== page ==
So, yes, I too was grossed out by the thought of this guy’s vomit all over the poor police officer and his 11-year-old daughter.  And again, yes, maybe he deserved the whupping.  But I can’t help thinking about parents all over the ballpark taking their children to see a baseball game only to have them subjected first to the sight of the vomit and then to stand witness to this guy being beaten up.  Maybe next time they should watch the game on T.V.

4 Comments on “When Police Officers Commit Assault

  1. This may be little consolation, but brighter days are ahead, and there’s little the police can do about it. And by brighter, I mean for both honest police and those who are detained by them.

    My girlfriend recently got, as a graduation present, a new Flip HD video camer. It is about twice as thick as an iPhone and about as big. It shoots two hours of HD video and switches on in 1-2 seconds after you hit the power button.

    Psychologically, we like to think the police don’t commit crimes. We will hide that dirty truth behind closed doors, in shadows, in pixelated and grainy surveillance footage if need be.

    But as portable video cameras become even more popular, easier to carry, use and have better quality, judges and juries will soon find themselves face-to-face with high-quality footage of what REALLY happened.

    This will have a two-fold effect. As footage of police brutality becomes more apt to hit YouTube or another online services, the public relations issues that will surface among law enforcement higher-ups will bring downward pressure on the officers. Less beatings in the first place.

    Secondly, those officers who do choose to let their aggression get the better of them will more quickly be found out and removed from their position. The fewer bad apples in the force will spread to other areas, as the “good cops” will no longer have to turn a blind eye or worse to keep their jobs/status in the agency.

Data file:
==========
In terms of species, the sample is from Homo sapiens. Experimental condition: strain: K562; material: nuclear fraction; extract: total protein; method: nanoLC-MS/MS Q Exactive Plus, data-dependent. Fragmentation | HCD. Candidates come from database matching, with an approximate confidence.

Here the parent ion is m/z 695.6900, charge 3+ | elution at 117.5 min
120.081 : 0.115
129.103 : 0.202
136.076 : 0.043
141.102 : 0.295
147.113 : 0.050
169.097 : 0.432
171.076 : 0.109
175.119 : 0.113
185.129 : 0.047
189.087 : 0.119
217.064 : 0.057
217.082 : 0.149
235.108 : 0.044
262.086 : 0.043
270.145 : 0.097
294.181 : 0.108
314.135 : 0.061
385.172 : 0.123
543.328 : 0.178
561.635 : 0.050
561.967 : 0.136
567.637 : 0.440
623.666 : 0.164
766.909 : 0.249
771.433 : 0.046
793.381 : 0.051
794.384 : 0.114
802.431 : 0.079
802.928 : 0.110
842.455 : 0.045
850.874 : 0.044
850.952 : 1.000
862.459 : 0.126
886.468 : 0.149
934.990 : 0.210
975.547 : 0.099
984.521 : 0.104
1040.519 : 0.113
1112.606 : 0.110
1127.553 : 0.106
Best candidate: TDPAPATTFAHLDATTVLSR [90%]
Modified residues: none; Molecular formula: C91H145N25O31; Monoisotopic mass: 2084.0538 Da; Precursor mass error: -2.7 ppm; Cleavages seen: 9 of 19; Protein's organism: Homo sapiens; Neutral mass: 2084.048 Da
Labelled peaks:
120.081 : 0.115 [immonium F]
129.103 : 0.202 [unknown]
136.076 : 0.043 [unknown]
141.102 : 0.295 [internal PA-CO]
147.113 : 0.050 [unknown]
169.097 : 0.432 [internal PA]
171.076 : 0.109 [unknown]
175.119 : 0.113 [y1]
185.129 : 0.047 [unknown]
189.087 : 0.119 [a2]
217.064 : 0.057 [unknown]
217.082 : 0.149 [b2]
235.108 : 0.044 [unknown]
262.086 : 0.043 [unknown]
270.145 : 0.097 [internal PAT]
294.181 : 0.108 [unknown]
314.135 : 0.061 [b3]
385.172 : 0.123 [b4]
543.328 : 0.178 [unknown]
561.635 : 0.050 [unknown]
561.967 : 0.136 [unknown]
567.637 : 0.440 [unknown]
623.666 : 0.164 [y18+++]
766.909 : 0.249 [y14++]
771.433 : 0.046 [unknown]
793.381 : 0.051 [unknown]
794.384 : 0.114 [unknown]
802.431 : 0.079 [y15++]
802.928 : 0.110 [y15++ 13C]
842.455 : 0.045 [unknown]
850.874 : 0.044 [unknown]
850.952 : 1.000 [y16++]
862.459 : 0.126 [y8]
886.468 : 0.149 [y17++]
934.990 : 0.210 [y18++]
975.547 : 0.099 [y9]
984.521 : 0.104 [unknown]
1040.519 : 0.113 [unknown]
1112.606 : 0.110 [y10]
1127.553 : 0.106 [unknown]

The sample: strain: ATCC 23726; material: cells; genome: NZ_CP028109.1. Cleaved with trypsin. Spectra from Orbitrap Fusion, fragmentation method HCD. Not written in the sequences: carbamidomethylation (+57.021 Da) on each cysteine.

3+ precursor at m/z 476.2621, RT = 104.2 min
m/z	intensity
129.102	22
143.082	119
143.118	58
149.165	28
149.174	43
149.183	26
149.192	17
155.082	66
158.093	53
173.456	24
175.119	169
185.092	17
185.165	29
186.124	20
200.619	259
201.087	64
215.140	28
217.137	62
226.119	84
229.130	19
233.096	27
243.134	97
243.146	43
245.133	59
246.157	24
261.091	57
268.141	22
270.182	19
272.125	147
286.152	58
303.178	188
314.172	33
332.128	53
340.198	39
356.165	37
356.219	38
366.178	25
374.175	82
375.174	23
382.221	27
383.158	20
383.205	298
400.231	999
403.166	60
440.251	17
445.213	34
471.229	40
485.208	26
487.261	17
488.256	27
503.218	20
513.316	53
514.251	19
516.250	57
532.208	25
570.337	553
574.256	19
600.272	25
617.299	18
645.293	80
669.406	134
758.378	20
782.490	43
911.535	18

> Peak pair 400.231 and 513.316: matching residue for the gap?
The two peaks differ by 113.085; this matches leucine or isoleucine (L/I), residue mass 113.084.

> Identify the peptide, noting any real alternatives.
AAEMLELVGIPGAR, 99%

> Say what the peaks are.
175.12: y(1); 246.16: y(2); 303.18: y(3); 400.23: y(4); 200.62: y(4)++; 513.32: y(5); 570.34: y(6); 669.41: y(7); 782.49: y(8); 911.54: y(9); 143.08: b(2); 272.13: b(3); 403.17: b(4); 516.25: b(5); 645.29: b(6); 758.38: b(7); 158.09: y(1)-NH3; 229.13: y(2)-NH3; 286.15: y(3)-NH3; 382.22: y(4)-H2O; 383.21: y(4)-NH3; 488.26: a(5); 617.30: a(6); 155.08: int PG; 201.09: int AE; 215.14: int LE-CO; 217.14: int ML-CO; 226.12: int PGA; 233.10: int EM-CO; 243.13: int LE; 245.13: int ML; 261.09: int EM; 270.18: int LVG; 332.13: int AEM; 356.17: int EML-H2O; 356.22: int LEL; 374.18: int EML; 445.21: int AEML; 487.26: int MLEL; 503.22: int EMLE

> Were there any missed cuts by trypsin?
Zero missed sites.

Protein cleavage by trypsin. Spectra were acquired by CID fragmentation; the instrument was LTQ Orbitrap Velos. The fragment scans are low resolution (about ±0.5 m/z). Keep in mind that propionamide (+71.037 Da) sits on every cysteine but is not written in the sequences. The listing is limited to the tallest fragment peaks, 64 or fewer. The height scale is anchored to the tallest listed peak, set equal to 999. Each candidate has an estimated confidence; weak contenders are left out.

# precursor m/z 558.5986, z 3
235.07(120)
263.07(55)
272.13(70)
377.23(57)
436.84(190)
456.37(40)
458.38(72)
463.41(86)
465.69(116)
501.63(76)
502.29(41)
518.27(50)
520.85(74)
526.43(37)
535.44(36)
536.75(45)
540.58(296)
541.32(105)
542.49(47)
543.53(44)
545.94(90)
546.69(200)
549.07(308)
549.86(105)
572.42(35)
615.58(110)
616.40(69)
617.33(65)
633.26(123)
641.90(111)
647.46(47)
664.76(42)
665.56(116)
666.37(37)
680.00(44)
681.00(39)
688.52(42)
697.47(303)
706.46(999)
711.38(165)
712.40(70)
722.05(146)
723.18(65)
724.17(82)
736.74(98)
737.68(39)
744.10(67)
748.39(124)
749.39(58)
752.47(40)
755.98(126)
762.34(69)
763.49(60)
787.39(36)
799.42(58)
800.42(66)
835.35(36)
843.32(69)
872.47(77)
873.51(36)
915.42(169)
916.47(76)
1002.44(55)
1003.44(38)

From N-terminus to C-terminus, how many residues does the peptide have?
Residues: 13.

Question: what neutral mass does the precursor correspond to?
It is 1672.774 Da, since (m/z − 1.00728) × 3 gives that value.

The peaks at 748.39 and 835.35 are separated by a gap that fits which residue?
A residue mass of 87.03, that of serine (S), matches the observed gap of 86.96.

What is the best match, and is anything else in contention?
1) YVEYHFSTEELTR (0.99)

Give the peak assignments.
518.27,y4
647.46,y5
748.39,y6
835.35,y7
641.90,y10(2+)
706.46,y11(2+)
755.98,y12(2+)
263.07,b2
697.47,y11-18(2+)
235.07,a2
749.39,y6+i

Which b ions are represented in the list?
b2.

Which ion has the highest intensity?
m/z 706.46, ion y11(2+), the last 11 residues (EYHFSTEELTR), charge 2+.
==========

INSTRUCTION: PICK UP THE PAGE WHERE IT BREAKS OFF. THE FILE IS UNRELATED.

And because I don’t think this comment is QUITE LONG ENOUGH … let me say this: if I was defending this guy, I’d do some internet searching for YouTube, blog or any other post I can find in reference to that particular day at the Phillies-National game. It’s not beyond belief that a random guy within view of the event has a blog, and he came home that night to make a post that said “Went to the Phillies game tonight, watched a guy get puked on, then the pukee got beaten and arrested.”

    To that random guy, he might have no idea the importance of what he saw, but to the chubby kid who drank too much, it could mean a fair trial.

  2. I read the article it said he was ‘hit’ as he was being subdued. But your post confuses me. If he deserves to be beat up, then what’s the problem? As far as the cops are concerned, they ALL deserve it.

  3. Yes, but I don’t disagree with it in the way that DA confidential does. He defends the police, which would be the reasonable and predictable thing for a DA to do (as I sit here and look at my old DA badge from years ago). I am confused by your post because I can’t figure out if you think its bad or good that this guy got hit squarely in the eye with such force that it looks like that while being ‘subdued’. I’d like to know what the other people looked like as well.

    So, on the one hand, it seems like you are saying its bad. But its not bad in this case since this guy deserved it. How do we figure out which is which?